Meat-Hunting Bullets

Meat-Hunting Bullets

One of the downsides of hunting is meat loss due to the bruising and ripping of bullets.

The most obvious solution is not to place bullets where they’ll damage a lot of meat, but that’s more complicated than it appears. A brain shot, for instance, kills animals instantly, but wild animals move their heads a lot, making them a tiny moving target.

The same applies to neck shots. A bullet in the spinal cord drops animals instantly, but the spine takes up relatively little space inside the neck, especially in bigger game like elk.

Then again, we don’t always have the opportunity to use super-steady shooting positions. Not only are benchrests scarce in the woods, but the darn ground can be uneven and covered with grass, rocks and trees. All of this can make hitting the relatively small brain or spine far more difficult than hitting a 1-inch bullseye on a range

handload meat damage penetration

I placed a 140-grain Berger Hunting VLD from my 6.5-06 a hand’s width behind the shoulder, at an angle to exit the ribs on the far side. The buck still went down quickly, with less than an ounce of meat lost.

With animals standing broadside, most hunters play the odds and aim for the largest area of vital tissue, the center of the chest, containing the heart and lungs. A chest shot normally drops animals within seconds and, even if the bullet strays above the lungs, it breaks the spine.

Unfortunately, much of the chest lies behind the front legs, and there’s a lot of good meat on the shoulders.

The ways different bullets affect this meat are almost endless, because both velocity and bullet construction play huge roles. The least destruction is caused by low-velocity bullets that don’t expand much, if any. Back in the days of black powder, hunters weren’t worried much about meat loss, because a lead bullet started at 1500 fps just makes a round hole. As the famous gun writer and (often) meat-hunter Elmer Keith put it, “You could eat right up to the hole,”

But since 1900, when even conservative rifle hunters started to accept the advantages of smokeless powder, most hunting bullets have been designed to expand. This combines the flatter trajectory and minimal wind-drift of a small-caliber, high-velocity bullet with a bigger, quicker-killing hole in the animal’s vitals.

Let’s look at bullet construction. The basic rule is the less weight an expanding bullet loses from pieces flying off, the less meat damage. However, most forensic ballisticians find the size of the wound channel is the most reliable indicator of killing power. As a result, “shrapnel” from a bullet that loses weight is a two-edged sword: It helps the bullet kill quicker, but also ruins more meat.

At one end we have monolithic bullets made entirely of copper or copper alloys like the Barnes X, Hornady GMX and Nosler E-Tip that rarely lose any metal, and at the other end lead-cored bullets that almost totally fragment. In between are various levels of “controlled expansion” lead-cored bullets, with various means of stopping expansion, whether heavy jackets, bonding the lead to the jacket, or a jacket partition preventing the rear of the bullet from disintegrating.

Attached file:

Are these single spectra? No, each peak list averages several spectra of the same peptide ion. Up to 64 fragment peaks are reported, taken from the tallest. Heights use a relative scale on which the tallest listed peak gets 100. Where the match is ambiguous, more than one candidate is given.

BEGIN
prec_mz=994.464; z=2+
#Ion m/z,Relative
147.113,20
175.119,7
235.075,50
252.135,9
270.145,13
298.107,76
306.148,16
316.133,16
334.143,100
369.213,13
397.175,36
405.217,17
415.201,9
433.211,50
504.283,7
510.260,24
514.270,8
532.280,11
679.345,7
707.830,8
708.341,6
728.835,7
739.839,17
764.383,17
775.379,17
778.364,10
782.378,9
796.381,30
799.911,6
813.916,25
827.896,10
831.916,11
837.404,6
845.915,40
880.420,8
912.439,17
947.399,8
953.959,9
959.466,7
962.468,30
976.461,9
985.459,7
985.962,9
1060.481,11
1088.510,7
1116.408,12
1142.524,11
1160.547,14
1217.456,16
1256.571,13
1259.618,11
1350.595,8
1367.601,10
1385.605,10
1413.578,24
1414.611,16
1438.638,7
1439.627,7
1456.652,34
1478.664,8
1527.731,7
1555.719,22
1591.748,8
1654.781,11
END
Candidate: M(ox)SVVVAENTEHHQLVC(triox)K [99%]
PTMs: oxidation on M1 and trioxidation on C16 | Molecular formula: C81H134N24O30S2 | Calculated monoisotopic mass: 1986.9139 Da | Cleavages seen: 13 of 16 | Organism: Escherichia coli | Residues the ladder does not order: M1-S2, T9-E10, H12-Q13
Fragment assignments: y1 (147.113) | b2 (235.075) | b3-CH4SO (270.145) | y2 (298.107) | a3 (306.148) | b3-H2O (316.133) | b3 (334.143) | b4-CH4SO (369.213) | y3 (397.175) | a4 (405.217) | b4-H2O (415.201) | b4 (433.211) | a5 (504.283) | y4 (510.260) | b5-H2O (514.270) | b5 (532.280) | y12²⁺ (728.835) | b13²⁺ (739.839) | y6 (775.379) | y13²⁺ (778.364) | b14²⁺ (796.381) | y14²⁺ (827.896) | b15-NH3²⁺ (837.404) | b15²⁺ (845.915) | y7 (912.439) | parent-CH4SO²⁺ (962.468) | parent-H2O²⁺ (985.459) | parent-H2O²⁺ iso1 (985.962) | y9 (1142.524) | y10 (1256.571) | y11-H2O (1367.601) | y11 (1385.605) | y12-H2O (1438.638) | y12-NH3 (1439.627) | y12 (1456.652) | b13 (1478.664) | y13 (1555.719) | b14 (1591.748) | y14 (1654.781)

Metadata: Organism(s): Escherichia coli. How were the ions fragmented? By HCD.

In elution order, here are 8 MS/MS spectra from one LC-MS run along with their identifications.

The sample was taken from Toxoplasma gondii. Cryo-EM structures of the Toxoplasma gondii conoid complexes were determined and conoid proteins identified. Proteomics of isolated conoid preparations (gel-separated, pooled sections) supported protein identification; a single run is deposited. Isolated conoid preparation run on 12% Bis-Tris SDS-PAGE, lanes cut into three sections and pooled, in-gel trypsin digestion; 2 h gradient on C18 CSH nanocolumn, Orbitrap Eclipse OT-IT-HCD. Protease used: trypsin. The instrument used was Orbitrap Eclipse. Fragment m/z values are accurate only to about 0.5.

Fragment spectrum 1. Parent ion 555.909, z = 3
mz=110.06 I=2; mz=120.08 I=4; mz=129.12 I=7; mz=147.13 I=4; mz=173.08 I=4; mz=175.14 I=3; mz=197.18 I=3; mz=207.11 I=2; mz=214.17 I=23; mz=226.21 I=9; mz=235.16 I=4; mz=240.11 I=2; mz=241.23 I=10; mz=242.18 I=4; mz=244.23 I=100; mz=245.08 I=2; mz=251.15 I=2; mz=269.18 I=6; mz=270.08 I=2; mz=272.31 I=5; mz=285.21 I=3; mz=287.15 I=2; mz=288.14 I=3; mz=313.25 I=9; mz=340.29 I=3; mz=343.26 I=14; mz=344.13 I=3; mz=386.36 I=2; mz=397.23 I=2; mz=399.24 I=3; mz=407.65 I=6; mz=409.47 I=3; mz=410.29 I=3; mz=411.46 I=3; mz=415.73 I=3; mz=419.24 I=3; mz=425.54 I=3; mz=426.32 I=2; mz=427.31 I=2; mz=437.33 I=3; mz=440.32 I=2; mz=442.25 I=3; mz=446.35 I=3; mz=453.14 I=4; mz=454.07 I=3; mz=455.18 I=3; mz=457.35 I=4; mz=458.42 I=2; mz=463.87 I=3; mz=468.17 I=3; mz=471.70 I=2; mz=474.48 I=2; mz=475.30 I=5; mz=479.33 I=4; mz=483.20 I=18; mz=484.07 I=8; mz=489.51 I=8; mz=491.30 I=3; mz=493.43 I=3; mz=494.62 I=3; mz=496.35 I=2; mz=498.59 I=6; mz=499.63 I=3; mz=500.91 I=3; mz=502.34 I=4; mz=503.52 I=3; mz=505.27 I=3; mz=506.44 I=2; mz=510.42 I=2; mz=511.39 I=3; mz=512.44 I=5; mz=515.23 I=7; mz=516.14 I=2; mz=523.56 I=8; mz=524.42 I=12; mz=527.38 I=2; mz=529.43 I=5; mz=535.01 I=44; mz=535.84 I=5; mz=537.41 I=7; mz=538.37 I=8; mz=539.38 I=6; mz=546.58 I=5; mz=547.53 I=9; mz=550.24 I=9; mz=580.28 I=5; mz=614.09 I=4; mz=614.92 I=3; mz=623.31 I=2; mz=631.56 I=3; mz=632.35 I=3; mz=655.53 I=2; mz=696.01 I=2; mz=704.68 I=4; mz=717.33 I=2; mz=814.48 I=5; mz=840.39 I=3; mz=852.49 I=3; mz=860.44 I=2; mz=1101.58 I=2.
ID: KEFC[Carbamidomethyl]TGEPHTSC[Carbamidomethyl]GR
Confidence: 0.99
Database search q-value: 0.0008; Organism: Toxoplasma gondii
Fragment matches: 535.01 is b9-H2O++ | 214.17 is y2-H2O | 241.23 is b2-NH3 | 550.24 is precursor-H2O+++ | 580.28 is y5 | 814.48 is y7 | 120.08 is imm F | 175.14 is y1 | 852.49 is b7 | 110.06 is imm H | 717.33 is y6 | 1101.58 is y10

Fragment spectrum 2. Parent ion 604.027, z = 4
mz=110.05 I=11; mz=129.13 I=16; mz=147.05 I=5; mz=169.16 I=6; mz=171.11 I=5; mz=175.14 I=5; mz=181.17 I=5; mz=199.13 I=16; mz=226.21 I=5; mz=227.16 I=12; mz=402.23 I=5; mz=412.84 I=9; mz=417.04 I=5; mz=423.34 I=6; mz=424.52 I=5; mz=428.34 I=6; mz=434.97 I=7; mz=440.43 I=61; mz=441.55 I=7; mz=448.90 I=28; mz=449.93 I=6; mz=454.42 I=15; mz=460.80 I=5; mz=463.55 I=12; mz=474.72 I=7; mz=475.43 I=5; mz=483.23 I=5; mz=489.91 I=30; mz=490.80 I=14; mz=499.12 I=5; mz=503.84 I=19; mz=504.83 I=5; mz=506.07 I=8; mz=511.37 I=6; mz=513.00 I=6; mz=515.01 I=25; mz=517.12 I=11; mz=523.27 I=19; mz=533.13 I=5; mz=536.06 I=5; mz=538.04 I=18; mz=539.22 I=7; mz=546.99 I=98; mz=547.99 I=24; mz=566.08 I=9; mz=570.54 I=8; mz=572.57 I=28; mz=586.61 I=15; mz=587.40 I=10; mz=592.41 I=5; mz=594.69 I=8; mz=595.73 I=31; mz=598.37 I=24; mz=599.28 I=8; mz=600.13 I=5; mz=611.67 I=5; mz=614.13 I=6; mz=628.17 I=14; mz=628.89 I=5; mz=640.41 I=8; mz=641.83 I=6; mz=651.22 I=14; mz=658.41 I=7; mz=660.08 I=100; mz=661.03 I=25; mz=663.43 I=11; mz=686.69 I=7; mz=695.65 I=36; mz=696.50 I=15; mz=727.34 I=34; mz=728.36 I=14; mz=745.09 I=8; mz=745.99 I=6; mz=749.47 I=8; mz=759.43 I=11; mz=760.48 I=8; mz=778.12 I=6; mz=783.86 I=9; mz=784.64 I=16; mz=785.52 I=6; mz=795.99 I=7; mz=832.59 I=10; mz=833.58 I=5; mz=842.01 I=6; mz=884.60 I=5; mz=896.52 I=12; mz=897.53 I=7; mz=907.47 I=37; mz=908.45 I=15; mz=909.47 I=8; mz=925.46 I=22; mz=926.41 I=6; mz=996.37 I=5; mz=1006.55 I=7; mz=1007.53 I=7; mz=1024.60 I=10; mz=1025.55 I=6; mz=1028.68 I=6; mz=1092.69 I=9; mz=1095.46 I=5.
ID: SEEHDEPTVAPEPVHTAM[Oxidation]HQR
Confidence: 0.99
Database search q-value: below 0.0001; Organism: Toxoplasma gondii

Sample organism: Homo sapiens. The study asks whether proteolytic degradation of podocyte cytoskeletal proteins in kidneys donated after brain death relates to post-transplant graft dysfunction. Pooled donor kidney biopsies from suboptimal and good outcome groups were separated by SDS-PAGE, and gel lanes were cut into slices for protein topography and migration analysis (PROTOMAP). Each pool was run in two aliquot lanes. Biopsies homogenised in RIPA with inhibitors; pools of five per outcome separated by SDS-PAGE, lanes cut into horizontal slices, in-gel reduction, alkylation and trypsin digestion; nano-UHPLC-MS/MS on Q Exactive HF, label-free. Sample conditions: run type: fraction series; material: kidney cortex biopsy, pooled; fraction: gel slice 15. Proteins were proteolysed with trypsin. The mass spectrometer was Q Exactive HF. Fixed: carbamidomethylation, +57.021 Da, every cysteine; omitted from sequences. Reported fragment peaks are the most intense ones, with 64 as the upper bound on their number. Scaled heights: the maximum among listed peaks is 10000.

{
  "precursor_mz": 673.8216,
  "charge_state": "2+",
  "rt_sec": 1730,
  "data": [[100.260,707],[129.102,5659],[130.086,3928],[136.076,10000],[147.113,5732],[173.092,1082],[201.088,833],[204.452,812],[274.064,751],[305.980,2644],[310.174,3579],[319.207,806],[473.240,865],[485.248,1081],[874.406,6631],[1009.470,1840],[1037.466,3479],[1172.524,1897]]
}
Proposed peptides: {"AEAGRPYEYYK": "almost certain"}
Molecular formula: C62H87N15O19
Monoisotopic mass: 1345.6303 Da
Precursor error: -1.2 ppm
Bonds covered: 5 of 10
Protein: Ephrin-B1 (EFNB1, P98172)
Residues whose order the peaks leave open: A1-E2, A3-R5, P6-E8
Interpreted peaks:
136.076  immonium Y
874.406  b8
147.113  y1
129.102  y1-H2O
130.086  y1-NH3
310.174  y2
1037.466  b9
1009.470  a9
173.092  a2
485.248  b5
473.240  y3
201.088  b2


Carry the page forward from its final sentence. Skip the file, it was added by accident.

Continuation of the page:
One advantage of monolithic, non-disintegrating bullets is even if they hit the shoulder, meat damage is considerably reduced—and sometimes a shoulder shot is preferred, especially in heavy brush or timber.

However, velocity also has a major effect on meat damage and one of the other advantages of monolithic bullets is how well they hold up to high impact velocities, the reason many hunters prefer them in super-zappers producing well over 3000 fps. But if you put a fast mono into shoulder bones, bone fragments can damage meat just like bullet fragments. I’ve seen this several times in .25 caliber cartridges from the .257 Roberts to the .257 Weatherby Magnum when using the 100-grain Barnes Tipped Triple-Shock.

In more open country, many hunters prefer using bullets that lose some weight, putting them behind the shoulder meat, since it doesn’t matter if the animal moves a few yards before falling—and with a partially disintegrating bullet they often fall instantly anyway. This is particularly true of deer, and just about any common bullet made with a relatively thin jacket around a lead core will do the job. The list is almost endless, but includes Hornady Interlocks, Nosler Ballistic Tips, Remington Core-Lokts, Sierra GameKings and ProHunters, Speer Hot-Cors and Winchester Power-Points.

One anomaly in these general principles is Berger hunting bullets, with very thin jackets and soft cores. This combination normally means lots of bullet disintegration and meat damage, but the extremely long, pointed ogive allows Bergers to penetrate 2-3 inches before expanding—but then they really expand inside the vitals, killing very quickly. The entrance hole typically resembles the hole from an icepick, with zero meat damage, exactly the opposite of most expanding bullets.

load data damaging meat muzzle velocity

Cree guide Donny Davis was very impressed with how little meat was lost to a 286-grain Nosler Partition from my 9.3×62 on this British Columbia moose.
One good rule-of-thumb for these bullets is a muzzle velocity no more than 2800 fps, the reason “cup-and-core” bullets in such classic combinations as the 180-grain .30-06 have a good reputation for killing power, penetration and minimal meat loss.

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